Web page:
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Davis Tax Committee – Estate Duty needs modernisation, seeks public comment

14 July 2015   (0 Comments)
Posted by: Author: Matthew Lester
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Author: Matthew Lester (Biznews)

In this piece Matthew Lester takes a look at the Davis Tax Committee’s interim report on estate duty. The proposal shows that the estate duty and donations tax systems should be retained, but quite a bit of modernisation is needed.

If, two years ago, you had asked me the question ‘what is the future of estate duty in South Africa?’ I would have replied ‘Ctrl-Alt-Del! Estate duty is a very old system of taxation that may have worked when the rich died young, but today large estates are absorbed by a lethal cocktail of longevity, medical expenses and extended family commitments.’

But that was all ‘PP.’ That’s Pre-Picketty and his international best seller ‘Capitalism in the 21st century.’ While some commentators the world over bend over backwards to dispute Picketty’s arguments regarding inequality and economics others are burning the midnight oil to write it all in another version.

The end result is that Picketty’s views regarding inequality have gained much traction. Yes, it is perhaps naïve for Picketty to suggest that we will ever see a global wealth tax or that it would make a difference. But it is equally naïve to suggest that wealth taxes will decline into obscurity in the Post-Picketty era.

The Davis Tax Committee has now released its first interim report on estate duty in South Africa. Obviously the prediction that the entire system be hit to leg did not get very far. Just imagine the chaos if RSA was to increase personal tax for millions of taxpayers, or even impose new forms of taxation and then repeal estate duty that will never effect more than a few thousand of the wealthiest South Africans.

After all there are only some 60,000 US $ millionaires in RSA out of the 54 million population.

The RSA estate duty system is not in dire need of attention. Presently the estate duty is almost a voluntary tax. Some never bother to file return. Others conceal assets, usufruct and bare dominium arrangements. And most of the remainder simply use the inter spouse bequest to delay taxation until the entire estate has evaporated through means fair and foul. The really rich have a variety of trust and other estate planning arrangements that reduce estate duty collections to negligible proportions.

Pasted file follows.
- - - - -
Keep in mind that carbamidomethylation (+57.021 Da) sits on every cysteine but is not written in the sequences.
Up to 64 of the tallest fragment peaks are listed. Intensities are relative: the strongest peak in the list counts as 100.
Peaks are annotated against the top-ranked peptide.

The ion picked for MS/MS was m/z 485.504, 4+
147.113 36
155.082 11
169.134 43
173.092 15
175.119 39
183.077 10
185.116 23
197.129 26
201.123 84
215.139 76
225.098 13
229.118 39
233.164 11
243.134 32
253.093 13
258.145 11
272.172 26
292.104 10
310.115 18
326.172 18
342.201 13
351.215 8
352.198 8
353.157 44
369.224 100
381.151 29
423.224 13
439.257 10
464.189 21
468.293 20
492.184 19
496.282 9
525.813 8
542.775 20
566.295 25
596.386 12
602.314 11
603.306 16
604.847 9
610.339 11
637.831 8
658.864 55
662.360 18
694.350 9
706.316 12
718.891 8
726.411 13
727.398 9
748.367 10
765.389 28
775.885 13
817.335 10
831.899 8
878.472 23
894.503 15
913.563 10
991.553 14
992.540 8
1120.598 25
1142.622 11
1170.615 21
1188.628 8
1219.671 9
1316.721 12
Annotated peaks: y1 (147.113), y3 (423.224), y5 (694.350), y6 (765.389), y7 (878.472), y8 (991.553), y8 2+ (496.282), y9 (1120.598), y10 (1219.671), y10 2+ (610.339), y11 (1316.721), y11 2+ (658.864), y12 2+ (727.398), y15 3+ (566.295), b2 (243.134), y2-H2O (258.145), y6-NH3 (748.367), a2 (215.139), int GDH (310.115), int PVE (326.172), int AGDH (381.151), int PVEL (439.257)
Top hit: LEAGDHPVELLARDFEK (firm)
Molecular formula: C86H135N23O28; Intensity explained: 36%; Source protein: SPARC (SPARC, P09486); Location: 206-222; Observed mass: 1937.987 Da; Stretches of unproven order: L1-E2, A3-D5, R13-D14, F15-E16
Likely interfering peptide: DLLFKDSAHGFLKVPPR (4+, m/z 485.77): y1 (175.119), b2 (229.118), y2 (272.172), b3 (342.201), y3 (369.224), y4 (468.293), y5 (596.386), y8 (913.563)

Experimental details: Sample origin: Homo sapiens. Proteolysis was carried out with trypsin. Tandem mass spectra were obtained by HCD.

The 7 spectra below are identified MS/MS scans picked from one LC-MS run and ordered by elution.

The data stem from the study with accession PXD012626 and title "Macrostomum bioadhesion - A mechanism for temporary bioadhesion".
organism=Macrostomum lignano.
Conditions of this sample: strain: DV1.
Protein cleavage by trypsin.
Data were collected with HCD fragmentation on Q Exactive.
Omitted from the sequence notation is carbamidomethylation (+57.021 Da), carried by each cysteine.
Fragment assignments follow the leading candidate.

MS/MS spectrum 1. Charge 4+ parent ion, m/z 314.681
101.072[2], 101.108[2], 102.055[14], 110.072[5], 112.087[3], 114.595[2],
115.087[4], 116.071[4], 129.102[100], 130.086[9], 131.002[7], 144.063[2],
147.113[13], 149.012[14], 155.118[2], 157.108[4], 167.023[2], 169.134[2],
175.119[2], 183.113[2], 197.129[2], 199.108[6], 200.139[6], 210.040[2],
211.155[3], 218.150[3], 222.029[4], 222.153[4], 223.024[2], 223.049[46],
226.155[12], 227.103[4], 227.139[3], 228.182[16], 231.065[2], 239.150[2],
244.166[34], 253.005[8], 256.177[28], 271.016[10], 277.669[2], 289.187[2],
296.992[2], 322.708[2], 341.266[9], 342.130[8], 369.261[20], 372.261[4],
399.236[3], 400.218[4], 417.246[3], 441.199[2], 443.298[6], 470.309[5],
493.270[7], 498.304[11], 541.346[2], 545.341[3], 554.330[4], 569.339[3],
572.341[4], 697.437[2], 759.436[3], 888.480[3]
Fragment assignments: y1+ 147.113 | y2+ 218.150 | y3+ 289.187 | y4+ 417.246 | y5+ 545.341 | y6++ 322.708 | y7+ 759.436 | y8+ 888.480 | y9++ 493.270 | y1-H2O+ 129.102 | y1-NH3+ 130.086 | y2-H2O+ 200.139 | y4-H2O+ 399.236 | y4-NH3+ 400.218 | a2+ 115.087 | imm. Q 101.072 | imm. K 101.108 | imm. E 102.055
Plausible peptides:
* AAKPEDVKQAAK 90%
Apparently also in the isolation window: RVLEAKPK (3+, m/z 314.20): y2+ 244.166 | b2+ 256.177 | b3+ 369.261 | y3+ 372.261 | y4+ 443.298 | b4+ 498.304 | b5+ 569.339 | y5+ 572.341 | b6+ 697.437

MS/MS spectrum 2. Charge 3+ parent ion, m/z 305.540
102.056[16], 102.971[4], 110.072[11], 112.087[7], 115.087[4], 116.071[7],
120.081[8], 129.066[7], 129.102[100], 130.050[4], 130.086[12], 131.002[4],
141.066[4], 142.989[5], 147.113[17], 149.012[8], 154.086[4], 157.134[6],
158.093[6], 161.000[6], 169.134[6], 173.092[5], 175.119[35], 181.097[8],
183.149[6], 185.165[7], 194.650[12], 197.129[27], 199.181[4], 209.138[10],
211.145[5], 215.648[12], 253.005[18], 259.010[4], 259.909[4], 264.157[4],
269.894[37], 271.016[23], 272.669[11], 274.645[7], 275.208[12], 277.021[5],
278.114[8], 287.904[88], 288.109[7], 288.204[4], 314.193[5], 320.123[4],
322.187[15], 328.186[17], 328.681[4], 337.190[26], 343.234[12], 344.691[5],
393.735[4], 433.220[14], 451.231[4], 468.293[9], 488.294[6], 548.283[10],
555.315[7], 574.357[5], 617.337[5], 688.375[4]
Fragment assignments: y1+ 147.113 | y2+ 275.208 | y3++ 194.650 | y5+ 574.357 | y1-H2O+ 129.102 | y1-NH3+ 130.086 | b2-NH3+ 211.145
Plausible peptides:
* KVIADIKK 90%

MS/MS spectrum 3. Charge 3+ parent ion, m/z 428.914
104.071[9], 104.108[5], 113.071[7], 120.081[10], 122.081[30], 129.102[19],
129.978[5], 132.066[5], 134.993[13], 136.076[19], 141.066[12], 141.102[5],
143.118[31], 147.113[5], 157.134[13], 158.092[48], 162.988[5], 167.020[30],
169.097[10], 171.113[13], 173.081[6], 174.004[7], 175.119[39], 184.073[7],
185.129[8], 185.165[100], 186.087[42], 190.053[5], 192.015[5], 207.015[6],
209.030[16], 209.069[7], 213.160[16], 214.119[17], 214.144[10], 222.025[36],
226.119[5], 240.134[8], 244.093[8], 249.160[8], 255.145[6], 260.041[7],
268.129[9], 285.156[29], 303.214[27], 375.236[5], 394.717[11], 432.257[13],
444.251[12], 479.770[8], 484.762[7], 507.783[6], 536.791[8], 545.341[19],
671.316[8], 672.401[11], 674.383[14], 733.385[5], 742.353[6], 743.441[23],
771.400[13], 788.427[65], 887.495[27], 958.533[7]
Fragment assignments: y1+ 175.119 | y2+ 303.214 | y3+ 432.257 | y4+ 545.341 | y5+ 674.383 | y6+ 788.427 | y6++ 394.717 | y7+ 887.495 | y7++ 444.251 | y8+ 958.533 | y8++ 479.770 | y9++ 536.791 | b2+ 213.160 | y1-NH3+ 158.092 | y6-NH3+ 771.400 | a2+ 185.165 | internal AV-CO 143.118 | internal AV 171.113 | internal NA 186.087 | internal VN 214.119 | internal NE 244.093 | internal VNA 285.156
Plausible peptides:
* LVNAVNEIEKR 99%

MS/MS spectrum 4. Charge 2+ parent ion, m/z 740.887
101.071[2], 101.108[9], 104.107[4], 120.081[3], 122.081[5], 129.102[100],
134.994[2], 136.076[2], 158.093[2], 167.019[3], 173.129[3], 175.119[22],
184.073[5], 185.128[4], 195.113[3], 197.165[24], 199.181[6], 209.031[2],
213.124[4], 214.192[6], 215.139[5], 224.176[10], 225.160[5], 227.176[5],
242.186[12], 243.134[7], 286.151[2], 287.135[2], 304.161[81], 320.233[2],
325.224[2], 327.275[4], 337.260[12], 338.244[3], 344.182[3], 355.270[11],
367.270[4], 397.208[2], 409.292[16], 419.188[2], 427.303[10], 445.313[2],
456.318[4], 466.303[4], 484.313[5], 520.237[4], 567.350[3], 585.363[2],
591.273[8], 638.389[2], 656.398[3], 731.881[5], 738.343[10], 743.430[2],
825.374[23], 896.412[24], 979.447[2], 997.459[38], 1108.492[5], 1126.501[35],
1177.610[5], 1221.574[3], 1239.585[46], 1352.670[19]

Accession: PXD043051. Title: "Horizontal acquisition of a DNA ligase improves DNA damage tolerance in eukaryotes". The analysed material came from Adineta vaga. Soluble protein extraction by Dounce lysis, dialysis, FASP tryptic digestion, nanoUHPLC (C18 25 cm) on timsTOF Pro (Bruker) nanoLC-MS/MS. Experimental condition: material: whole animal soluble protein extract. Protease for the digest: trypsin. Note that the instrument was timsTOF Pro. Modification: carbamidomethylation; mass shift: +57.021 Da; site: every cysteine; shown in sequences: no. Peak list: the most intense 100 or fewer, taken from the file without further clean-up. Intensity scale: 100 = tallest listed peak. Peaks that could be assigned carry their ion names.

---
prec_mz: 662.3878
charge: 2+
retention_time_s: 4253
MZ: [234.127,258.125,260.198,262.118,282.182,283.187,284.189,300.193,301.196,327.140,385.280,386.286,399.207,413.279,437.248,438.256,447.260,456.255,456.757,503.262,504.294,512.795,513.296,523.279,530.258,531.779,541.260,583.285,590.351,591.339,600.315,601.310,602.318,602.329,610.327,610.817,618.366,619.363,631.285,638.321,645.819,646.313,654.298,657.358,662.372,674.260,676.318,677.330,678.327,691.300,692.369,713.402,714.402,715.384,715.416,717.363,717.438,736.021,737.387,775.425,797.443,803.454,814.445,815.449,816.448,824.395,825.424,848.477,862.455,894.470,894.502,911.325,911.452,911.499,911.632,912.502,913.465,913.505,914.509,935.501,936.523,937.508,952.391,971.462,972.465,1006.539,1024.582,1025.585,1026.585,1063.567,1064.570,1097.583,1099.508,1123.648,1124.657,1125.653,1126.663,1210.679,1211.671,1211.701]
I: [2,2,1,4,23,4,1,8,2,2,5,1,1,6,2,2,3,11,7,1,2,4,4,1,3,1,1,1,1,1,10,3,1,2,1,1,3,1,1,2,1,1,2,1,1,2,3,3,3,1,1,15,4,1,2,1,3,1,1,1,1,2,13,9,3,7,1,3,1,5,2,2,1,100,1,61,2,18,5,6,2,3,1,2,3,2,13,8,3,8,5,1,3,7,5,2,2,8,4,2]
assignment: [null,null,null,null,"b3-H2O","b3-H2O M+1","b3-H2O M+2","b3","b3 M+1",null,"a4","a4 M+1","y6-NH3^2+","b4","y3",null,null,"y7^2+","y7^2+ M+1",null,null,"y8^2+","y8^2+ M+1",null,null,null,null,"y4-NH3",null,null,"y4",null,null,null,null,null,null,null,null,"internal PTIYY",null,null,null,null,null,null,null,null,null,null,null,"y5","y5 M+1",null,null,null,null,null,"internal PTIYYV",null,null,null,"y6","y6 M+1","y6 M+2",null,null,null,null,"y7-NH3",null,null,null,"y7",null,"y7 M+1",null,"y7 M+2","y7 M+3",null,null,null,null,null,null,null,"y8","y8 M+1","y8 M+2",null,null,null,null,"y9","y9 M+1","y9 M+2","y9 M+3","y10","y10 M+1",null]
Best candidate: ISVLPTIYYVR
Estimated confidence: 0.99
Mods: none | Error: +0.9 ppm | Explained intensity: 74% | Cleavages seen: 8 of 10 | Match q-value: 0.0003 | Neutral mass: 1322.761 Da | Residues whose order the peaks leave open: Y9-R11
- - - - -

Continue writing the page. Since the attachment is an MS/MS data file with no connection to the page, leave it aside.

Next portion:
Some say ‘only a fool would pay estate duty in RSA’. And they would not be far wrong.

The Katz Commission of Enquiry briefly addressed estate duty back in 1997. The panacea suggested was the implementation of capital transfer tax at the time. But it never happened. CTT is just far to complex for RSA.

The DTC has proposed that the estate duty and donations tax systems be retained, but quite a bit of modernisation is needed, in particular:

  • CTT is not the answer.
  • The current estate duty and donations tax rate of 20 percent is considered acceptable
  • The current estate duty threshold of R3.5 million is in dire need of updating for the effects of inflation
  • The possibility of capping the inter-spouse abatement should be considered
  • The conduit system applied in the taxation of income accruing to trusts should be repealed as it has evolved from being an anti-avoidance mechanism into one that encourages avoidance on a grand scale
  • Retirement fund benefits should remain exempt from estate duty subject to certain limits in contributions
  • Transfer pricing provisions should not be extended to domestic trust arrangements
  • The taxation of beneficiaries of foreign trust arrangements should be revisited.

The report is available on www.taxcom.org.za.

Public comment has been requested by the DTC. 

This article first appeared on biznews.com.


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